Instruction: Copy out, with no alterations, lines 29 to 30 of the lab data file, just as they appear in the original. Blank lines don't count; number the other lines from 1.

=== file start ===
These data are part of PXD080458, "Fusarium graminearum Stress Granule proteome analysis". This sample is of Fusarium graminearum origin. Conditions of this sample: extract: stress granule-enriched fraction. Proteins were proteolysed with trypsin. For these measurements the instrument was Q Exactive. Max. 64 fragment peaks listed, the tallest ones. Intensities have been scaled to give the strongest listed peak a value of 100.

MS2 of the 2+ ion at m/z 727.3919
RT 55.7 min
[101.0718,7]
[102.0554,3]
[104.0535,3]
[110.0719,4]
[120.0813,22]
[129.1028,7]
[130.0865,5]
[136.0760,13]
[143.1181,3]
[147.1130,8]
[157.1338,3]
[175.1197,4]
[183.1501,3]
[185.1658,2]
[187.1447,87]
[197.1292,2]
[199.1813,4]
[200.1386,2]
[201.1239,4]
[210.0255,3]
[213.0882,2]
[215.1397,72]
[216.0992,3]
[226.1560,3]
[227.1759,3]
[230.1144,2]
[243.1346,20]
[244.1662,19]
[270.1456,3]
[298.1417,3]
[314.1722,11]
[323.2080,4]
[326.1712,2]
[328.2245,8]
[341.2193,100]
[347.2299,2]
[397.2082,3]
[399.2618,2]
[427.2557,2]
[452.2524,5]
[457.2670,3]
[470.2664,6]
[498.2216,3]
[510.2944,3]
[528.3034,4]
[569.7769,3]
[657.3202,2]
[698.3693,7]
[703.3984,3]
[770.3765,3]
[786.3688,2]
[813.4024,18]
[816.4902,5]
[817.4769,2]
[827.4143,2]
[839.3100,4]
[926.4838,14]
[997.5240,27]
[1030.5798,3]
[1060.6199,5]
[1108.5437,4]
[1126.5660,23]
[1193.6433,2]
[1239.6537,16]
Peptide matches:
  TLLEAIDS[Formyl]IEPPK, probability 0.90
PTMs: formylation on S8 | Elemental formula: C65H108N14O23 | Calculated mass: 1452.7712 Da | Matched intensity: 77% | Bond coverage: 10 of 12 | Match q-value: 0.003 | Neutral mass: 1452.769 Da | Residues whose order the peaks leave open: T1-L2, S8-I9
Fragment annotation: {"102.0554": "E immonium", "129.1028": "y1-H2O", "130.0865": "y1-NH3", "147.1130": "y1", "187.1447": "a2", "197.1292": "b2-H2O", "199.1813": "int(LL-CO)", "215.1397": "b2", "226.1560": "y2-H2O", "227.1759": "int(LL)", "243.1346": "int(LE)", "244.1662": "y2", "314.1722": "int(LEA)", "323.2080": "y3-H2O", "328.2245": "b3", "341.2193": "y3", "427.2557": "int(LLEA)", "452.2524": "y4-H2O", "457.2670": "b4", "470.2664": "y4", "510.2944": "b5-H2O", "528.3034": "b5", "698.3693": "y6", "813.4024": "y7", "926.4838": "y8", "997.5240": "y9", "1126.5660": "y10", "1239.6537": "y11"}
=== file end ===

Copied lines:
[230.1144,2]
[243.1346,20]